Donald Lambro

WASHINGTON -- The significant decline of violence in Iraq is well documented: fewer insurgent attacks, far less roadside bombs, fewer U.S. casualties and little or no sectarian warfare.

Last week, a series of reports by U.S. military officials in Iraq revealed the dramatic changes that have taken place there. A 55-percent drop in attacks since the surge offensive began nine months ago. Overall violence in key areas of Iraq has dropped to its lowest levels since the summer of 2005. Iraqi civilian casualties have also fallen, a staggering 60-percent drop since June, down 75 percent in Baghdad alone.

Life in much of Iraq has begun to return to what passes for near normal, though the war is far from over. Yet it is clear that the American military surge -- begun earlier this year -- is responsible for the changes taking place in this embattled nation that has become ground zero in the global war on terrorism.

The pessimists and defeatists who declared the surge doomed and prophesied that we were digging ourselves into a deeper hole have been proven wrong. The story of Iraq at this point is that terrorists have been killed, captured or driven out of territory retaken and cleansed by American and Iraqi forces -- a coalition that has stabilized much of the country.

But statistics are one thing, and the response of the Iraqi people is quite another. The most dramatic sign of improvement in Iraq can be seen in the number of Iraqi refugees who fled the violence at the height of the war and are now returning home in increasing numbers. Most of these returning Iraqis do so with the knowledge that their land is still a dangerous place, that the war is not over and that al-Qaeda killers still have the power to strike.

But there is a sense that the tide has turned in the Iraqis' favor, at least for now. There is renewed hope for their country's future, hope that Iraq will one day be united and safe. Hope can be a very powerful ally to a people beset by war, imparting a strength that can overcome seemingly insurmountable challenges, hardships and grief. And little by little we are beginning to see a rebirth of hope in Iraq.

Perhaps the most important change to emerge from Gen. David Petraeus' counterinsurgency has been his efforts to cement nationalist alliances with Shiite and Sunni tribal leaders who have turned against their common al-Qaeda enemy.

One of the most interesting trends that has followed in the wake of the offensive has been a growing confidence among many Iraqis, a feeling that they are responsible for their country's destiny, that they must fight back when threatened by the thugs and killers in their midst.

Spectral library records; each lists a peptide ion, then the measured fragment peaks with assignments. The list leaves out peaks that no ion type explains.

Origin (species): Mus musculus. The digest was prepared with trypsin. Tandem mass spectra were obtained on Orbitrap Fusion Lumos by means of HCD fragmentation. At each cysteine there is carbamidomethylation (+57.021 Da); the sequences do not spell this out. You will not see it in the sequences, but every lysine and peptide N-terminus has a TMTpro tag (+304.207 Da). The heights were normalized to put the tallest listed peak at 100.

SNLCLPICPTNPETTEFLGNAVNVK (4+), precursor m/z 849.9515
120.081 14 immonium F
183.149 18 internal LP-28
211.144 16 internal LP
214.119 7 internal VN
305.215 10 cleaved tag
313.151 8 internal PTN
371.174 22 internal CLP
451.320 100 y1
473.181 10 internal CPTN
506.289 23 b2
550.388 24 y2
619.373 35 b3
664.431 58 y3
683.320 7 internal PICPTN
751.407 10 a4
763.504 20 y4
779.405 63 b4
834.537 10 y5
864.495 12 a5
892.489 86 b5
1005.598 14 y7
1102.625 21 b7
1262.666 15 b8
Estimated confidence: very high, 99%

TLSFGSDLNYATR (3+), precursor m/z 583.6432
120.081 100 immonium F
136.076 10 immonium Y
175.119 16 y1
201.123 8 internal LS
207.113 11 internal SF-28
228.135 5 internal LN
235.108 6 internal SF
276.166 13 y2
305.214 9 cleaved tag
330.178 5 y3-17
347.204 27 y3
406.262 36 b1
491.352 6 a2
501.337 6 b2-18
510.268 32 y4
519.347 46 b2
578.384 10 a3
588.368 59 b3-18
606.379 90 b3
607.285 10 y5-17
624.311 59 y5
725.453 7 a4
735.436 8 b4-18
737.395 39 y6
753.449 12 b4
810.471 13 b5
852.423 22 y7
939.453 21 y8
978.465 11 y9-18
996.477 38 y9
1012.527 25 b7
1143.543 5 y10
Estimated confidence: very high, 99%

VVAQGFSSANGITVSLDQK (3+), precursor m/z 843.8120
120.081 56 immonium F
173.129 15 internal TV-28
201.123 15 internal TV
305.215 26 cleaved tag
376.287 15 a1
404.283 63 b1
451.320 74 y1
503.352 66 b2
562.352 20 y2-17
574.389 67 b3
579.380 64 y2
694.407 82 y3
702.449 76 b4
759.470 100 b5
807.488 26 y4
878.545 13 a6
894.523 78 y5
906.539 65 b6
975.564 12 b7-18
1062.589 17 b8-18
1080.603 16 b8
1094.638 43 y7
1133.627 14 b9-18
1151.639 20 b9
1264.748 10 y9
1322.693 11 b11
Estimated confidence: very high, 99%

When a bullet fired from a trucking convoy struck a young girl in the foot in a busy commercial area in Baghdad's Karrada neighborhood last week, a group of Iraqis attacked the suspected assailants, hurling rocks at them as they hid in the truck. "I love my country. I want stability to be regained," said one of the men who helped take the stricken high school student to the hospital, as reported in the Washington Post.

It turned out the suspects were not responsible for the shooting, but the incident revealed a newfound courage among common Iraqi citizens, a realization that they must defend themselves when help is not available. "We did this because each of those men will kill 30 more people," one of the Iraqis said, according to the Post.

You would never know that anything had changed for the better in Iraq if you were listening to the Senate Democrats this month. They refused to even acknowledge that the situation in Iraq had vastly improved.

Indeed, despite all of the evidence proving that President Bush's surge has been successful, Senate Majority leader Harry Reid is still pushing legislation to set a timetable for the quick withdrawal of all U.S. forces.

Reid and his cohorts do not want to see a successful conclusion to the war in Iraq. They want a political issue that will fire up their party's anti-war base in the 2008 election.

But Bush, Petraeus and the Republicans are seeking something very different. They want to achieve enough progress there, and buy enough time, to allow the Iraqi military to take over the defense of their country so that we can start bringing our men and women home.

As of last week, the surge was working better than anyone could have possibly predicted and the Democrats' political exploitation of the war as a campaign issue was losing.

Look for the first contingent of U.S. forces to begin coming home by the end of the year at the earliest -- early next year at the latest.

Donald Lambro

Donald Lambro is chief political correspondent for The Washington Times.